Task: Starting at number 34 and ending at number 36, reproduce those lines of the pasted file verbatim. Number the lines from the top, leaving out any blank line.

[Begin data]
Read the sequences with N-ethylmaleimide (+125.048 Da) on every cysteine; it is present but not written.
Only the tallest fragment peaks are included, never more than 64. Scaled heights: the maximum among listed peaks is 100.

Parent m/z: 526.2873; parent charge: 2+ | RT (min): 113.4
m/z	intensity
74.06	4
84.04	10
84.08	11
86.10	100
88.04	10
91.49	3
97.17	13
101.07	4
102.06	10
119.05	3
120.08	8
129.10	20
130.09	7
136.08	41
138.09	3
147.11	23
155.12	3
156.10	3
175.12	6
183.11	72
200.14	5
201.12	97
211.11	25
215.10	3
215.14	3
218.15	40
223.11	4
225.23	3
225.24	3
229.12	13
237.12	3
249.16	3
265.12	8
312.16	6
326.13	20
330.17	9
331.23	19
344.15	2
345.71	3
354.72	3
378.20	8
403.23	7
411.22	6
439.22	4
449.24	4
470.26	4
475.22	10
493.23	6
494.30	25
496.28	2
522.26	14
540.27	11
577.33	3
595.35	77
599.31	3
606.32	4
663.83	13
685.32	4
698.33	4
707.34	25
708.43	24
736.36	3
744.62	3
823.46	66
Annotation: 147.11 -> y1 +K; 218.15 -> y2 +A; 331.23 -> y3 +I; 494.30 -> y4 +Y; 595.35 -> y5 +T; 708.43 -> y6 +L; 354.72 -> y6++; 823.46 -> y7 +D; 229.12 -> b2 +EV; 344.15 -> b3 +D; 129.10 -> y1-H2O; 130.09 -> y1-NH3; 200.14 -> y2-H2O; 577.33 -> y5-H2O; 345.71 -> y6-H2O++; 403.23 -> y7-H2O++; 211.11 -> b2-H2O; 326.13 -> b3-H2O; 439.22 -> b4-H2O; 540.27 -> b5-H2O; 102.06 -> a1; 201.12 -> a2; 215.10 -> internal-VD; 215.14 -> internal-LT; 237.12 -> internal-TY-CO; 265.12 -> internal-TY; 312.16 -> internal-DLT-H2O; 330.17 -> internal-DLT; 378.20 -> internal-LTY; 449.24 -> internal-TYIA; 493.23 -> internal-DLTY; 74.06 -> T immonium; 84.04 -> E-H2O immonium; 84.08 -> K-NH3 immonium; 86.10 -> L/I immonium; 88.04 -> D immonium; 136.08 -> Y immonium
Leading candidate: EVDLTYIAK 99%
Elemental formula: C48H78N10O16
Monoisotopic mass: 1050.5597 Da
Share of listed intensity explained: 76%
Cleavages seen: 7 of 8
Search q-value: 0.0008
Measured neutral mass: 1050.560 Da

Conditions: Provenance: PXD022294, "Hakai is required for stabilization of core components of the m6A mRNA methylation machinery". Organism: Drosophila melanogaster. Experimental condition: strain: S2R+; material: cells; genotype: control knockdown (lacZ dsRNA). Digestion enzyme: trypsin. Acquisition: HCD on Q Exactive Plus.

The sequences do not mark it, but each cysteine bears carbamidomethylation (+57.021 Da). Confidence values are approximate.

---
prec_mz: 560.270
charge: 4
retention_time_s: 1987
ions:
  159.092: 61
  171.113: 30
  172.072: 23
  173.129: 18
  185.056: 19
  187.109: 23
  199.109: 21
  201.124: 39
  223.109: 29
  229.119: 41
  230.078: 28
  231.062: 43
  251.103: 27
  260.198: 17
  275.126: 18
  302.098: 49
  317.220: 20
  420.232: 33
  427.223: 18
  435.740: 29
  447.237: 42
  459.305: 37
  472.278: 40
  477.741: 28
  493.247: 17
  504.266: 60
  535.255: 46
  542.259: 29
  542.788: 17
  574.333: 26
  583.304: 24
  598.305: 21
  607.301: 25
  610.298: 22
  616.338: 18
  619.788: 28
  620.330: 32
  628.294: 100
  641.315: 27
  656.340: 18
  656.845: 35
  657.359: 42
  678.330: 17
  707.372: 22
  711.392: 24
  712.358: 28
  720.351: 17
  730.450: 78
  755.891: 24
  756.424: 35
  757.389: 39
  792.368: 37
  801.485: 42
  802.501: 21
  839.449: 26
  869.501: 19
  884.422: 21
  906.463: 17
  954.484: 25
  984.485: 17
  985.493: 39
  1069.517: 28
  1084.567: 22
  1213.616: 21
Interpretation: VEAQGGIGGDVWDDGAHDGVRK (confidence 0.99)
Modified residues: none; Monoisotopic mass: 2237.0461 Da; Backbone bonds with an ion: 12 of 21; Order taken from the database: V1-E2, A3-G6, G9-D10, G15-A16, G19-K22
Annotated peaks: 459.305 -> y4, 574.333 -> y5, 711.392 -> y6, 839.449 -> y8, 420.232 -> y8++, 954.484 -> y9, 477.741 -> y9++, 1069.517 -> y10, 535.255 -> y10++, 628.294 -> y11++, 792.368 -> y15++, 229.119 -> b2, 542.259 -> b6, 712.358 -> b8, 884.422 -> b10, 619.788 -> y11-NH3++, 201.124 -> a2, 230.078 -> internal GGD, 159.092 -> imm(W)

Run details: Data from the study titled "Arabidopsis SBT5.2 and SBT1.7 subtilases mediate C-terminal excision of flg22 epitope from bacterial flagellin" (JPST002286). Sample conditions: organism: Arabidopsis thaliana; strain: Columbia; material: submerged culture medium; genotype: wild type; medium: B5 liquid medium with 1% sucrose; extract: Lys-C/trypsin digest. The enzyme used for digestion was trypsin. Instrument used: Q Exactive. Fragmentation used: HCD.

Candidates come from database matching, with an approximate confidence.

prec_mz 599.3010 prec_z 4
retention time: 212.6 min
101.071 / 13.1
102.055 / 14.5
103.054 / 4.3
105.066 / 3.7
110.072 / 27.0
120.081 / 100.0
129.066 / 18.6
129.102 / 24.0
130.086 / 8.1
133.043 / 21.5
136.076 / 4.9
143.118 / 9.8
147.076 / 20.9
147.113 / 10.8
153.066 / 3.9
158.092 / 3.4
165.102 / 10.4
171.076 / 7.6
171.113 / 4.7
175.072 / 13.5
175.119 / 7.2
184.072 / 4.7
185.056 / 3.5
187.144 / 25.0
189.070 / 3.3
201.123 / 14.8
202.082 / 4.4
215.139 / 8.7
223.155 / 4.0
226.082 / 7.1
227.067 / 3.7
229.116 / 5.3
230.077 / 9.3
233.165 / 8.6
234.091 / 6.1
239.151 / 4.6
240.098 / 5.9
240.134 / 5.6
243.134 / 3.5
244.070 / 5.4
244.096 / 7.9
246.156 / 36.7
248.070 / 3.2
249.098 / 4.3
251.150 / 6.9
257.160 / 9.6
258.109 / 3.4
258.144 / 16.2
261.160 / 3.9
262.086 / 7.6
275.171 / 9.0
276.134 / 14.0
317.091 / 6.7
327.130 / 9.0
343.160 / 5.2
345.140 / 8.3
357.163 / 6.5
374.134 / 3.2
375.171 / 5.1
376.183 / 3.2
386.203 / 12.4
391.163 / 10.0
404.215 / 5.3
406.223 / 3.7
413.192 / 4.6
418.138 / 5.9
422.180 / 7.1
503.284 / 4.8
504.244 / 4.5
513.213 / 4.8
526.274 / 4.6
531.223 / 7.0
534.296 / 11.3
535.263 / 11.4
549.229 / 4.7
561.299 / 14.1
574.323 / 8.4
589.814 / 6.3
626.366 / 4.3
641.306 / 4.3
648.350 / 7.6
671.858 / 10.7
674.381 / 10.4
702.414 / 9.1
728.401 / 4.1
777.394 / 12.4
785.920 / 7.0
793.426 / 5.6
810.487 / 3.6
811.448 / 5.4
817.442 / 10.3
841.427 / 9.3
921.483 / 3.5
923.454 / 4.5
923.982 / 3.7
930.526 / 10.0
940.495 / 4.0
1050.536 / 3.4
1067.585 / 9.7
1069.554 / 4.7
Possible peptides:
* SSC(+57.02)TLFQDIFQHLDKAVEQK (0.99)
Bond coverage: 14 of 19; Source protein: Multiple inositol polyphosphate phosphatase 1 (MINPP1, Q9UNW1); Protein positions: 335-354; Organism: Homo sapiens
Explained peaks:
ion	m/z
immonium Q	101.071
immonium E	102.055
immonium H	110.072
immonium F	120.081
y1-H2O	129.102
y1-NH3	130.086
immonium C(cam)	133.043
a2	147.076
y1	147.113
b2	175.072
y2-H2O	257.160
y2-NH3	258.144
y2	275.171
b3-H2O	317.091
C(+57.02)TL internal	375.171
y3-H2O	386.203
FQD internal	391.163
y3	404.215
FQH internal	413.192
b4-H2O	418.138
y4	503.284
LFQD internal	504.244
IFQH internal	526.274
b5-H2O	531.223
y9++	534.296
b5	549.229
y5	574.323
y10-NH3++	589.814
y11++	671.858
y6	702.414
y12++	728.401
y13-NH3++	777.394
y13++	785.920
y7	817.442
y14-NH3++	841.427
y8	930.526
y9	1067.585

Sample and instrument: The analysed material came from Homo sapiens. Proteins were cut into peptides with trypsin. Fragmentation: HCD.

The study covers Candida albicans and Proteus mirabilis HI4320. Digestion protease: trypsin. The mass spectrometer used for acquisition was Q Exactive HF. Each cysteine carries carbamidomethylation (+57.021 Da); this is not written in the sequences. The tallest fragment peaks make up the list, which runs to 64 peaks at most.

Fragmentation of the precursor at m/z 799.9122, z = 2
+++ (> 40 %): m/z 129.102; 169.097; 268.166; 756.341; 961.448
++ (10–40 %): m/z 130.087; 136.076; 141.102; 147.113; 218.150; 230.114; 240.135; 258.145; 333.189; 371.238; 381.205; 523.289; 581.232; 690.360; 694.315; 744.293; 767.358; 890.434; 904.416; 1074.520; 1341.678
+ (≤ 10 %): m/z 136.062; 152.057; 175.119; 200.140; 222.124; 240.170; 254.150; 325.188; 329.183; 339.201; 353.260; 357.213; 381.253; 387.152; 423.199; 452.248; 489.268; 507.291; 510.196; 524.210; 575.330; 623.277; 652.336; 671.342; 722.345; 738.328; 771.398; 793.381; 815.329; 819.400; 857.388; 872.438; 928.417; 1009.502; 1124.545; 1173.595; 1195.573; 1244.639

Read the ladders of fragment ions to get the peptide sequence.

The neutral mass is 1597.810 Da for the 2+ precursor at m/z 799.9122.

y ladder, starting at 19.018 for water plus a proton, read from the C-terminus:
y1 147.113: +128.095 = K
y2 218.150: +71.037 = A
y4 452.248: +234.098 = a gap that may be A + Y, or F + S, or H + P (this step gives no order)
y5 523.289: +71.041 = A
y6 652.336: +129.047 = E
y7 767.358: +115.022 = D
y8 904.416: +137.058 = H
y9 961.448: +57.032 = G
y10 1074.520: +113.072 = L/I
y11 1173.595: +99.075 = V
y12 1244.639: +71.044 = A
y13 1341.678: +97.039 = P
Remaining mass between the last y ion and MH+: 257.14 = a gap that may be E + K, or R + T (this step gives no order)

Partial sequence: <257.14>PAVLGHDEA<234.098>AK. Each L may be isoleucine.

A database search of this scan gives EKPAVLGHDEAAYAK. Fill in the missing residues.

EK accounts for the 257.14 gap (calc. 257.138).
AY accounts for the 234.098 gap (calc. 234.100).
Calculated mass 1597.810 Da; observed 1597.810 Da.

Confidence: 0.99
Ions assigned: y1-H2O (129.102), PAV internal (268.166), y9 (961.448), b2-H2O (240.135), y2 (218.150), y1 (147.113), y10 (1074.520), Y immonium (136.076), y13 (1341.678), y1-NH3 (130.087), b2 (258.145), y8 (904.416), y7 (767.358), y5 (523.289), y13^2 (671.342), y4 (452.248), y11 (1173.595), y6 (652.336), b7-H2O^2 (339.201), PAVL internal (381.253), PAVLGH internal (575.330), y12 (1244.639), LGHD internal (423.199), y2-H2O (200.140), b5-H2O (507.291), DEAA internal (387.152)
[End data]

229.12	13
237.12	3
249.16	3